Despite the growing popularity of e-commerce, until 2019 many Swiss preferred to buy only in physical stores, which gave them the opportunity to evaluate the product and talk to a knowledgeable salesperson: only about half of the Swiss population made at least one online purchase per month (Garcia, 2020). This trend was reversed following the Covid-19 pandemic, during which consumers experienced the benefits of online shopping and are now increasingly buying online: as a result, the online sector grew above average in 2020 (AWP, 2021). In addition, thanks to the measures and services offered by the various players in the stationary retail sector, such as online shopping advice, click & collect offers, contactless payment, and home deliveries, few Swiss people have returned to the stores when they reopen, preferring to continue shopping online and benefit from a broader physical and digital offering.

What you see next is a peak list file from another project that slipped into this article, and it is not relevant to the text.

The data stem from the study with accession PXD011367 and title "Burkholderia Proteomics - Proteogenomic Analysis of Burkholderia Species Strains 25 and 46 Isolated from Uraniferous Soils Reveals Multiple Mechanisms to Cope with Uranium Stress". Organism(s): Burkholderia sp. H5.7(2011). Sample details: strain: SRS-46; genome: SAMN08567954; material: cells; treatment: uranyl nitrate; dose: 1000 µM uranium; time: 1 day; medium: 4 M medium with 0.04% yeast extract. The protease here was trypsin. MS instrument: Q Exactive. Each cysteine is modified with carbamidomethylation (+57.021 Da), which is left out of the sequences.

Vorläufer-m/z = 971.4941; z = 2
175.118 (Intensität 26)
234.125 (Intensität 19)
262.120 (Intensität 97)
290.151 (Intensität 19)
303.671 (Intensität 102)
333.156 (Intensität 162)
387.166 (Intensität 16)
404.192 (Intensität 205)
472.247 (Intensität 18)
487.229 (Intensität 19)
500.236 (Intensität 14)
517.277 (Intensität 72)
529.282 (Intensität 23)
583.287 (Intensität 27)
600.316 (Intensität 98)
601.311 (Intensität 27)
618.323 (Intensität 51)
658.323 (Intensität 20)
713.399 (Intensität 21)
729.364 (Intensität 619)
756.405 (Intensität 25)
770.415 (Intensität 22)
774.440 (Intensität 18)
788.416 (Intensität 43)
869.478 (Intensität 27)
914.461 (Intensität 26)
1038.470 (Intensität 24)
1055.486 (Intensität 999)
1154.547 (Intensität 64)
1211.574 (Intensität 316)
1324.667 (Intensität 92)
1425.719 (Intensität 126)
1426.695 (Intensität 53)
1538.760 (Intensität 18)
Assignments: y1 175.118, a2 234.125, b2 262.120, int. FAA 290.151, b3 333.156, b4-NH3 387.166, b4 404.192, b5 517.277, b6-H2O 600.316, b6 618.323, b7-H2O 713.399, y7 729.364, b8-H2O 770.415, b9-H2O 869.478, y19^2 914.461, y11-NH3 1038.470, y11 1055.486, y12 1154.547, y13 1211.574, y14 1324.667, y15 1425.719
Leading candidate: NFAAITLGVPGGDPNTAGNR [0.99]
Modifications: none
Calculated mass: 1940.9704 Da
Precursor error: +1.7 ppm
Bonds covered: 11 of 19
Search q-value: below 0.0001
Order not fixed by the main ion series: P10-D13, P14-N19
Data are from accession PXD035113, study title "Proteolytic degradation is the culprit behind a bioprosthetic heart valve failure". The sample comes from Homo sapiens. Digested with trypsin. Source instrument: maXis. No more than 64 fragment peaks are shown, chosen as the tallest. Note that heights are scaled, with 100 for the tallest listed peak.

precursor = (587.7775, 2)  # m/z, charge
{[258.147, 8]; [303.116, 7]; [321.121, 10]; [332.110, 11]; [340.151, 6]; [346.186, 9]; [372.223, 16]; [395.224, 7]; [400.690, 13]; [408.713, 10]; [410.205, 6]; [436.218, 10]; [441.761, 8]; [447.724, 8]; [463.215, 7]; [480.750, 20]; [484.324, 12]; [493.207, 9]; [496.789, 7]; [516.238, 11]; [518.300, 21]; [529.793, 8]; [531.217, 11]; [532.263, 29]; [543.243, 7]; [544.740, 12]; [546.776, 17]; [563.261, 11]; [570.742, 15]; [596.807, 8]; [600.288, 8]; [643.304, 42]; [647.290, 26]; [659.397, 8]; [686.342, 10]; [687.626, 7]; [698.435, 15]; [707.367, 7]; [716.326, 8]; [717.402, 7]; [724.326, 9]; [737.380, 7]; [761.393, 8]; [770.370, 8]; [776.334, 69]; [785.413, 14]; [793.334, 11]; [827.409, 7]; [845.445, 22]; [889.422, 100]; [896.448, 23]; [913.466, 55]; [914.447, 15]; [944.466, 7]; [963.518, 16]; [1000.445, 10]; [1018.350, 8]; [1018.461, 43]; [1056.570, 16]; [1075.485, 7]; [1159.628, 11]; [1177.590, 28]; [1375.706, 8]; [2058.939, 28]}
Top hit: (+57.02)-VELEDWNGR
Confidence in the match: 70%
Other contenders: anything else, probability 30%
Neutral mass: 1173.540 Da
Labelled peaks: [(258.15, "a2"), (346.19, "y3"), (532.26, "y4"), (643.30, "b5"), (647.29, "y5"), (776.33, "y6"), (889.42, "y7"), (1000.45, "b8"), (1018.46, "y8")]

The smartphone is the essential tool for Swiss shopping
The use of digital devices and online channels is now also affecting physical shopping in Switzerland. This is because many customers use mobile devices to check product information, such as prices, reviews, and stock availability, before or during a shopping trip and after-sales service after the purchase. According to a Deloitte study (2021) on digital retail in Switzerland: 83% of Swiss consumers use a digital device for shopping-related activities before, during, or after their physical trip, thus blurring the line between digital and physical retail.